Here’s the scene, it’s late July in Binghamton, New York. It’s about 80 degrees, but one of those awful overcast, humid, muggy summer days that feels like you live in a cloud. I’m sure Binghamton’s overall rustic charm only added to the effect. The fifth inning had just come to a close, and a few raindrops had began to drizzle down from the now ominous skies. This was an unusual ballpark trip for the summer of 2018. Not only was I slightly out of my usual New England based scouting radius, I was at this game with all three kids, my wife, my sister, and brother-in-law. I was here as a treat for dad, while on a family visit to see my sister and her husband, who live just outside of Ithaca.
After a few more drops fell, the Yankees scout sitting next to me, checked the Doppler on his tablet, looked up and stated matter of factly “Looks like heavy rains headed this way.” Immediately, both he and the Mets scout sitting a row above stood up, and shuffled off to the concourse. I gave my wife the signal that maybe we should round up the kids and start to make the way back to the car. She and the Lifshitz contingent behind home got up and started to make their way up the isle. I, however, was frozen. Glued to my seat, not yet ready to call it a day. My wife, with the intuition of a Navajo scout, saw the rain wasn’t really intensifying, and that the bottom half of the inning was seemingly about to start, told me to finish the frame and to rendezvous at the kids section in right field.
The bottom half of the inning began, and a junk-baller lefty had relieved the Trenton starter Trevor Stephan, following an inconsistent first four innings. At this point there were three people left in a once packed section. Myself of course, a guy about two rows back, best described as an overweight gentleman, double fisting bud heavies in a faded Jose Reyes shirsey, and then a Royals scout that had been chatting with the New York contingent earlier. A majority of scouts keep to themselves and don’t talk much, outside chat between innings or the rare pitch they miss while charting. But on occasion, you run into the older jocular type. That’s what this guy was, he immediately started chatting me up about Justin Dunn, the starter for Binghamton that afternoon, and a player I planned to cover for that evening’s Razzball post.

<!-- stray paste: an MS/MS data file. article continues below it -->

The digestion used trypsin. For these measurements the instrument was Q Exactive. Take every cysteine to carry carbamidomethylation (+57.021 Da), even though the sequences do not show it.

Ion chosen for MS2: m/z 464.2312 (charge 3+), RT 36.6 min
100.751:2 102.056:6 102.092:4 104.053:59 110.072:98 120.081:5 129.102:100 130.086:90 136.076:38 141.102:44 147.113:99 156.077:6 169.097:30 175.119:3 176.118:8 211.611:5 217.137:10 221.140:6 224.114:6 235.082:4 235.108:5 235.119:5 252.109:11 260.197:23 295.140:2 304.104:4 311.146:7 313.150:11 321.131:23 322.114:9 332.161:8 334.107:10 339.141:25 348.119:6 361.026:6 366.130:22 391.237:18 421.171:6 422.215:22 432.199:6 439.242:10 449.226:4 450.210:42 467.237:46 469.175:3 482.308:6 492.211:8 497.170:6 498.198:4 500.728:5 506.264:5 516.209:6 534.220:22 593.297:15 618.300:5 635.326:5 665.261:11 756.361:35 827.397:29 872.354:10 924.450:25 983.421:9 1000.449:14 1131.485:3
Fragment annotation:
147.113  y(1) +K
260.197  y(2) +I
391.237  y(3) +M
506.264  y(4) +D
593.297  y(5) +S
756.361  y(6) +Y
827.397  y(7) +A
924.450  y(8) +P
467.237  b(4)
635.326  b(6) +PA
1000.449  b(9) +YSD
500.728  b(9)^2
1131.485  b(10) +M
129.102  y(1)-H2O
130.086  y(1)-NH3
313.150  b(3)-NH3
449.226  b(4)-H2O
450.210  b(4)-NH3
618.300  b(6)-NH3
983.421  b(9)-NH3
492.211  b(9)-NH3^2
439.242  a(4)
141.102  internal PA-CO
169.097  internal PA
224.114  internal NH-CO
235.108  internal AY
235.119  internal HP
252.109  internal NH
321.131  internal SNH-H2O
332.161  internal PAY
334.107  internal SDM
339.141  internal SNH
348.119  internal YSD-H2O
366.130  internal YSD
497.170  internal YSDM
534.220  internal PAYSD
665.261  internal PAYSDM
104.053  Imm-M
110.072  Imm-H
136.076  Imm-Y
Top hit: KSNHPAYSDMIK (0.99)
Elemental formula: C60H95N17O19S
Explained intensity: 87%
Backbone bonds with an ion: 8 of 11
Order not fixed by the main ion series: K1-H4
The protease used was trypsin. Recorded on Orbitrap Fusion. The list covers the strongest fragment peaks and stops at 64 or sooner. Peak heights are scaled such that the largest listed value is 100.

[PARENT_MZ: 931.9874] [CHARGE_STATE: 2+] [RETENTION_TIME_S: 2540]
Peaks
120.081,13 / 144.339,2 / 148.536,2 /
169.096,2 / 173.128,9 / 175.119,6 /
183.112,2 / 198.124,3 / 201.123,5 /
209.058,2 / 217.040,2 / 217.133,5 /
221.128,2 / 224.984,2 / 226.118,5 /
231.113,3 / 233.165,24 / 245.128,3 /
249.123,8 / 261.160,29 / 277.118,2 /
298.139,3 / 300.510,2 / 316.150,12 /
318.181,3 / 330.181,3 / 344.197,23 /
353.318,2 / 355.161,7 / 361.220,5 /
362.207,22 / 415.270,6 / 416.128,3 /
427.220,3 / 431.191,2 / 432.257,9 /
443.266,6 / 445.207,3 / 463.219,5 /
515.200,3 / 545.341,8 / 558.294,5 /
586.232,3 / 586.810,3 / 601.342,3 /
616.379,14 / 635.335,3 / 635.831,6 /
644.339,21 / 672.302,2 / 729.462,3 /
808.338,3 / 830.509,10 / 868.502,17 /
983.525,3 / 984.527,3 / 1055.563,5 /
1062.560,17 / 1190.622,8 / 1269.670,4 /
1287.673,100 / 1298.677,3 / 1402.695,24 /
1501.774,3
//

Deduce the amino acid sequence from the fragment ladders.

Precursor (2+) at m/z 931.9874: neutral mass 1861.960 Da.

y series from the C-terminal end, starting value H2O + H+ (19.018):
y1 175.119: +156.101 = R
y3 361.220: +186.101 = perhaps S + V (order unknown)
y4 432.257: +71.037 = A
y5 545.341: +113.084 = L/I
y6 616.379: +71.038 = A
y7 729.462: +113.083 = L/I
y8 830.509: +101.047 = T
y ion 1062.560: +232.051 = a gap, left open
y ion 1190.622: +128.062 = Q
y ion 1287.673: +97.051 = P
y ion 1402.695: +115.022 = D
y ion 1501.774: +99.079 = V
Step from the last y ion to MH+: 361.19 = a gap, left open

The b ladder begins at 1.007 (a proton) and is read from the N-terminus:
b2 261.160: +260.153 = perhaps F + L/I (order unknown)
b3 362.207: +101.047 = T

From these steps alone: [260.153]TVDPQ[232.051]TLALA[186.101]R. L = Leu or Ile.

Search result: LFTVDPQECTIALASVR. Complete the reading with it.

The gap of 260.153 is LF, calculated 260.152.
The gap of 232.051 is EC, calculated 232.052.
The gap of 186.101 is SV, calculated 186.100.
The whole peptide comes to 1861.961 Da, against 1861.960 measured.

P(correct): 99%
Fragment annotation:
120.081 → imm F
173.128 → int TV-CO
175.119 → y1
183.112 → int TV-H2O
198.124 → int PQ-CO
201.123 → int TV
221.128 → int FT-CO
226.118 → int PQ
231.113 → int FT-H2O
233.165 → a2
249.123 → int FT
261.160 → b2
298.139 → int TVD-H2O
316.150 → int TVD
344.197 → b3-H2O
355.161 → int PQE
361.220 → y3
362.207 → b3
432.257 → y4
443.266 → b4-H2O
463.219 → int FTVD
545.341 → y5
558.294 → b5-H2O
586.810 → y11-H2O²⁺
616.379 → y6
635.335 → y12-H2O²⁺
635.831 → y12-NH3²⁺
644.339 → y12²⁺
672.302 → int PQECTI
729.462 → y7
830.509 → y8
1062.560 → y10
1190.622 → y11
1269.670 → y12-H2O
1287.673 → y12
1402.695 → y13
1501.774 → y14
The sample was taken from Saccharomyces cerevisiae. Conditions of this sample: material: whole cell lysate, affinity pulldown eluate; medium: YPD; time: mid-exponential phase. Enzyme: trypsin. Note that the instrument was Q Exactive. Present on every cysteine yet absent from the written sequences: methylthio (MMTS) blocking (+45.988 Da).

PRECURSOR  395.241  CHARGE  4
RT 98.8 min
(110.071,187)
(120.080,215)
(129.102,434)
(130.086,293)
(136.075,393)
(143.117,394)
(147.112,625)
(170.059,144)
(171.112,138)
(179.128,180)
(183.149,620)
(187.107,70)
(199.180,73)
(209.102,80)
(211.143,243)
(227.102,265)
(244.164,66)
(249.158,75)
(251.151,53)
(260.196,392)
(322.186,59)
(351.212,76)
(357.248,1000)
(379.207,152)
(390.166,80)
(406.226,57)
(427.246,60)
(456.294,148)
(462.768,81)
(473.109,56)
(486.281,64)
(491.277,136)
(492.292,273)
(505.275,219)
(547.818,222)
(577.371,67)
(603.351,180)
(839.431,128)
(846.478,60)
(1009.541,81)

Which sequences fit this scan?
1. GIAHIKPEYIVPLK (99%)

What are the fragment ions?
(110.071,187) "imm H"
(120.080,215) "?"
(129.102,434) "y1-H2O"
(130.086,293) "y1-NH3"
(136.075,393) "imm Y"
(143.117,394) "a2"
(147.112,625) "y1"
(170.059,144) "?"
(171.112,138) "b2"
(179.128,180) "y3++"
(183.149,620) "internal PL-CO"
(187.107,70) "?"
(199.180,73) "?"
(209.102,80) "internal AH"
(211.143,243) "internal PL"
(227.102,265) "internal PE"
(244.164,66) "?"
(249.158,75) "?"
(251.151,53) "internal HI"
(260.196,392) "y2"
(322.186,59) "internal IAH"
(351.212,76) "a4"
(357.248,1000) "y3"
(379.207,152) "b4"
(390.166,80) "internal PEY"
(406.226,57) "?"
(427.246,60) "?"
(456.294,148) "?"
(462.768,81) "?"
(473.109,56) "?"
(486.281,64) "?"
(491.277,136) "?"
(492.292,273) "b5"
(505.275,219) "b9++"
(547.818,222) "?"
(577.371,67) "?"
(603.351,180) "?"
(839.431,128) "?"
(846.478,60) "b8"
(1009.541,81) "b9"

As the fifth ended we started to chat a little more about Cape League prospects we caught earlier that summer, and then the conversation moved to Royals players. He admittedly, worked in the higher levels and hadn’t followed their draft much. I asked if he had seen Kyle Isbel, the outfielder Kansas City had just selected in the third round out of UNLV. He had not... Not going to lie, I was a little bummed. At this point Isbel was balling, slashing .381/.454/.610, with 4 homers, 14 steals, and 27 runs in just 25 Pioneer League contests. Days earlier Isbel had just been promoted to full-season Lexington, homering in his first at-bat. My interest was piqued. So I dug in more, read everything written about him, made it a point that Jason Pennini catch him during instructs. Lucky for us Jason did.
Following a Sophomore campaign that saw Isbel hit .290/.349/.446 with 6 homers, the now centerfielder led the Running Rebels in runs and at bats, hitting leadoff. Playing mostly third base as a freshman, Isbel started 53 games in centerfield as a Sophomore. His performance earned him an invitation to Cape Cod, for the annual summer league of College Baseball’s elite. There he stared for the Yarmouth-Dennis Sox, slashing .265/.325/.358, chipping in 32 runs, 13 steals, and 9 extra-base hits. He earned Cape League All-Star honors despite the mediocre stat line. Impressing not only with his all-around game, even earning rave reviews at a new position, second base.